By Anna Banacka and Anna Koper

WARSAW/GDANSK, Poland (Reuters) – Shares in Polish e-commerce group Allegro leapt more than 50% on their trading debut on Monday, giving the company a market value of about $17.6 billion in Europe’s biggest IPO so far this year.

Allegro’s strong start mirrored the performance of some recent U.S. IPOs that have shot up on their first days of trading, demonstrating investors’ willingness to pay for growth.

Allegro, founded more than 20 years ago as a home-grown rival to eBay, is central Europe’s most recognised e-commerce brand, with its website attracting 20 million visitors a month.

At 1126 GMT, its shares were trading at 68.1 zlotys, up 58.4% from their IPO price of 43 zlotys, which was itself at the upper end of the guidance range.

“When pricing deals like Allegro, it is more important to build momentum than to maximize price on day one,” said Christoph Stanger, who co-heads Goldman Sachs’ European equity capital markets business, which helped organise the IPO.

Private equity owners Cinven, Permira and Mid Europa will want to benefit from that momentum in follow-on placements, after only 25% of the Polish company was floated in the IPO, Stanger said.

Europe’s IPO market is showing some signs of picking up, with Britain’s The Hut Group last month making the biggest debut on the London Stock Exchange in seven years.

However, investor appetite seems to be reserved for tech and growth companies – sectors that corporate Europe is light on compared to the United States, where a number of blockbuster tech IPOs have priced this year.

Allegro operates in one of few business areas to benefit during the coronavirus pandemic, as shoppers switch to buying online.

“The recent pandemic highlighted the value of e-commerce for a consumer, and accelerated e-commerce penetration,” said

(Bloomberg) — An upcoming surge in euro-area bond sales should be more than swept up by the record amount cash of sitting idly in the economy, potentially adding fuel to the rally sweeping across the region’s debt markets.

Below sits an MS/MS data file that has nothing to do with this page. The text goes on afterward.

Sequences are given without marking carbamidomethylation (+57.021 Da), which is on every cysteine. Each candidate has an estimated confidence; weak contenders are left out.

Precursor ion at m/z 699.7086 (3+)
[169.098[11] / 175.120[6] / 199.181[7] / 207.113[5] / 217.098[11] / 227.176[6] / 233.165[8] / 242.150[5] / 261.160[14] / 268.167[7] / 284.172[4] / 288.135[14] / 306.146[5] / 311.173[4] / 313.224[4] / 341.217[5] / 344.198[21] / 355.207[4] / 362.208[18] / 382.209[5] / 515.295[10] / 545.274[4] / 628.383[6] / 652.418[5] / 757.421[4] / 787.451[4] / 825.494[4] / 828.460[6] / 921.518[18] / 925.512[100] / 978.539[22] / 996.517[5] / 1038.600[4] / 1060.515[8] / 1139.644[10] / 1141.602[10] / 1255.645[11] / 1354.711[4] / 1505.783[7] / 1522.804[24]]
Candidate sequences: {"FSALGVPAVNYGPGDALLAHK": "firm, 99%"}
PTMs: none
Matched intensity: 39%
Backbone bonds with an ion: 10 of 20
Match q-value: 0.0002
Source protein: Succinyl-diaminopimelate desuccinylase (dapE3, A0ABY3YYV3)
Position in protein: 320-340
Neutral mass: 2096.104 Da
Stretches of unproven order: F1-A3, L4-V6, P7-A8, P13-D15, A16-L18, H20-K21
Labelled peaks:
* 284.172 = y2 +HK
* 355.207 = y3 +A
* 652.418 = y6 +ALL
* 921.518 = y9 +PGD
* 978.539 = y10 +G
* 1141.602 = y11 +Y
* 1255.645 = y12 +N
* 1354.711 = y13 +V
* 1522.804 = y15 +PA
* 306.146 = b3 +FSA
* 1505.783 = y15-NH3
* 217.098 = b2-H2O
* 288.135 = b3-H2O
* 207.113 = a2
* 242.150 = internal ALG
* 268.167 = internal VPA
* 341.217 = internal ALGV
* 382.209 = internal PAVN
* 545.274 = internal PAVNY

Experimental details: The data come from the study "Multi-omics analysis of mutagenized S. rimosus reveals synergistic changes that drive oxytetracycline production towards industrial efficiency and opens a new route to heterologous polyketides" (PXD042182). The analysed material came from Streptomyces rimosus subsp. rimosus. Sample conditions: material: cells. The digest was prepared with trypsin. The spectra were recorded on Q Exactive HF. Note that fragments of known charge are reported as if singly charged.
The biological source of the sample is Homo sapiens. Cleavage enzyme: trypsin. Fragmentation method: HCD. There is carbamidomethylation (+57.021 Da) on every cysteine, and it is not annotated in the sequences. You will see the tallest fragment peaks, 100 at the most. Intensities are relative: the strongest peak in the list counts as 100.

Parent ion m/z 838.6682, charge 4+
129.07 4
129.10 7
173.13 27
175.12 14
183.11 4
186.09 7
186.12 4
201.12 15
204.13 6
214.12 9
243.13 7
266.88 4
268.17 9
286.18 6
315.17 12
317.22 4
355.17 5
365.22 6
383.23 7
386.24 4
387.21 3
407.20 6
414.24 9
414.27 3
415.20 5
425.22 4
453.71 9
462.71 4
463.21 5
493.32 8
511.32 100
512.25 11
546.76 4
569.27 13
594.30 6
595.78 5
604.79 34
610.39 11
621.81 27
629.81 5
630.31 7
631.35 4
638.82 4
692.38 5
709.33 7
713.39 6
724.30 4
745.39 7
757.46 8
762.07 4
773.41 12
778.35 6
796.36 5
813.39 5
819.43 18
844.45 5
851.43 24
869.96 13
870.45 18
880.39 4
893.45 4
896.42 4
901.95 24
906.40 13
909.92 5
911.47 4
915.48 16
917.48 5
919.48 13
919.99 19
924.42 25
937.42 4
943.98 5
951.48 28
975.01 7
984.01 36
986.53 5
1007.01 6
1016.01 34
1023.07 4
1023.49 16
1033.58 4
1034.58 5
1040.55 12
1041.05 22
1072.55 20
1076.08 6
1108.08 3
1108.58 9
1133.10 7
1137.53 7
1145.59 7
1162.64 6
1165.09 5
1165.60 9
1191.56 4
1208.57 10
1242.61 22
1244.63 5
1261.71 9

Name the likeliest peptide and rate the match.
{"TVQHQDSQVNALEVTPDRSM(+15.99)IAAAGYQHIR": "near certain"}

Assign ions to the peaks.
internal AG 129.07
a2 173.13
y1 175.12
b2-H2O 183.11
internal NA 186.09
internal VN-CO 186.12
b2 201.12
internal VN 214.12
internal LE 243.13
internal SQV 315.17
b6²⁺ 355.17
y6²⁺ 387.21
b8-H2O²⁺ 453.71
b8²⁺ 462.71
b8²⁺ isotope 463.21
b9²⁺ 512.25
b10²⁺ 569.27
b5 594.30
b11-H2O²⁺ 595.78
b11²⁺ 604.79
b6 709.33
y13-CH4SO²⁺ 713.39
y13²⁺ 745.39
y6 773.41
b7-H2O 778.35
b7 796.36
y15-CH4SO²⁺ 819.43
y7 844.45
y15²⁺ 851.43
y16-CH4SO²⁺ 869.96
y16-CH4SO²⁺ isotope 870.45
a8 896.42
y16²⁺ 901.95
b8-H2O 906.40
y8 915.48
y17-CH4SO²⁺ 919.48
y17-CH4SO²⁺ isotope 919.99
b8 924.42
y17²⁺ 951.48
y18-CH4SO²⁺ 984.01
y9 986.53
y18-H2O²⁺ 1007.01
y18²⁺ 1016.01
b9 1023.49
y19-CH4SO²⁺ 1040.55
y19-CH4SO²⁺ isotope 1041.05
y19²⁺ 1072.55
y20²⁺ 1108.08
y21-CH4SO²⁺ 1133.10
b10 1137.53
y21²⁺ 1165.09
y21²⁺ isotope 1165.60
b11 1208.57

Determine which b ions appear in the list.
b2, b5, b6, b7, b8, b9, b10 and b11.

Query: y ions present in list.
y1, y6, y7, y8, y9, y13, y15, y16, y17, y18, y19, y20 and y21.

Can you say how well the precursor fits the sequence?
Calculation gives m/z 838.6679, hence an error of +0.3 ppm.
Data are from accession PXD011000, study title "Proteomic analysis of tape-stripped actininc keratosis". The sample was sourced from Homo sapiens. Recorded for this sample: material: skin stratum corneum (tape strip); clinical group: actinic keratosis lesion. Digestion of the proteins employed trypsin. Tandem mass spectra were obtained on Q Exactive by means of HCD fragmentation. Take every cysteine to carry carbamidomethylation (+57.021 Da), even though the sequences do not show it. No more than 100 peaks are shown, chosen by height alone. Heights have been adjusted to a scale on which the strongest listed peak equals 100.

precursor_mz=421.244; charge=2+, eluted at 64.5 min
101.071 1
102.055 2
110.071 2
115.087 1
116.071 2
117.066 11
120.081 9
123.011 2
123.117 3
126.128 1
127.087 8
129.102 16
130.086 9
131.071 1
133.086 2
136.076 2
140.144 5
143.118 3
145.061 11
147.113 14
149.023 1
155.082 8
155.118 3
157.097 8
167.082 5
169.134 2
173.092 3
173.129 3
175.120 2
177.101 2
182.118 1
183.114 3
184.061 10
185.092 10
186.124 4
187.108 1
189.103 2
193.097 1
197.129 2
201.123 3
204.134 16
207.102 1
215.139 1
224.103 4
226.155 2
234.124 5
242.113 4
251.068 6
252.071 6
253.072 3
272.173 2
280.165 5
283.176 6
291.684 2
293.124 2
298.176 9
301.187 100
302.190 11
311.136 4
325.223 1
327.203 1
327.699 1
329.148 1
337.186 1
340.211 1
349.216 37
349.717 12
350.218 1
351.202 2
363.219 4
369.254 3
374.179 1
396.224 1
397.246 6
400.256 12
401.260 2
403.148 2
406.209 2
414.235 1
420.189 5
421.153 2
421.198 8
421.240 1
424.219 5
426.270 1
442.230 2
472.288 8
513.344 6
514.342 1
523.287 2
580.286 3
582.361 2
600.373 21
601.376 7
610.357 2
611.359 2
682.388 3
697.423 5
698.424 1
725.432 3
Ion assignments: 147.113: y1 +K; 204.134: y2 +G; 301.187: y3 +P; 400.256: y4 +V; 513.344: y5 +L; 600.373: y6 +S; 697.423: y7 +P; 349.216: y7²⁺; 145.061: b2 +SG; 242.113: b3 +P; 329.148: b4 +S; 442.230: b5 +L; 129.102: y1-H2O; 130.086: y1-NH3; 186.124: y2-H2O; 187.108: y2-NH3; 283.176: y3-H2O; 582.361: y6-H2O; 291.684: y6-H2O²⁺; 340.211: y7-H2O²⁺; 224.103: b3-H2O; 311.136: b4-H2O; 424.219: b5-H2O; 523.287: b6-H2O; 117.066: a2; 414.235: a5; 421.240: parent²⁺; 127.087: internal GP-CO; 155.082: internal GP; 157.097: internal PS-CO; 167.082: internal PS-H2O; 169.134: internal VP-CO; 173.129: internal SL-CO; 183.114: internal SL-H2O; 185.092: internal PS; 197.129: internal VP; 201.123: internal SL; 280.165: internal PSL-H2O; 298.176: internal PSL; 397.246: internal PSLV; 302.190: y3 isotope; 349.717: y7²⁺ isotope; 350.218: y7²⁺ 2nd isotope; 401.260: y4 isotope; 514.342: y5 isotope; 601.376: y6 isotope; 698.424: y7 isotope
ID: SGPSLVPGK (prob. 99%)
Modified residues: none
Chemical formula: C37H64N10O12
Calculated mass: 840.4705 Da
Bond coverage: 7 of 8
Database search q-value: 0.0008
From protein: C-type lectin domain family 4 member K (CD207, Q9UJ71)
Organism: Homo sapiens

Next week, bond offerings in the eurozone are expected to rise five-fold, with Germany, Italy and France, among others issuing a combined 30 billion euros ($35.4 billion) worth of securities, according to Commerzbank AG. That’s still less than the amount of debt coming due.

The supply also comes as excess liquidity in the euro area ballooned past the 3-trillion-euro mark for the first time ever last week, thanks to unprecedented support from the European Central Bank.



chart: Italy sells debt next week with yields at record lows


© Bloomberg
Italy sells debt next week with yields at record lows

The monetary authority’s liquidity injections have already pushed yields on some of the region’s riskiest borrowers to record lows. With speculation now growing that the ECB will expand and extend its program in December, demand for euro-area debt could prove solid at the auctions, spurring the next leg of the rally.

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“The period from now until year-end does provide a fertile backdrop for further spread compression,” UBS Group AG strategists including Rohan Khanna wrote in a note to clients, referring to the yield premium between peripheral debt and German bunds.

While U.S. election uncertainty could lead to some volatility, “the ECB has enough firepower to fight against any unwarranted widening in spreads,” Khanna said.

Read More: Corporate America Puts $2 Trillion in Bank in Run-Up to Election

Offering additional support will be around 41 billion euros of redemptions from Germany, Italy and Ireland, which will need to be reinvested. Meanwhile, coupon payments from these three nations and Portugal will total over 1 billion euros next week.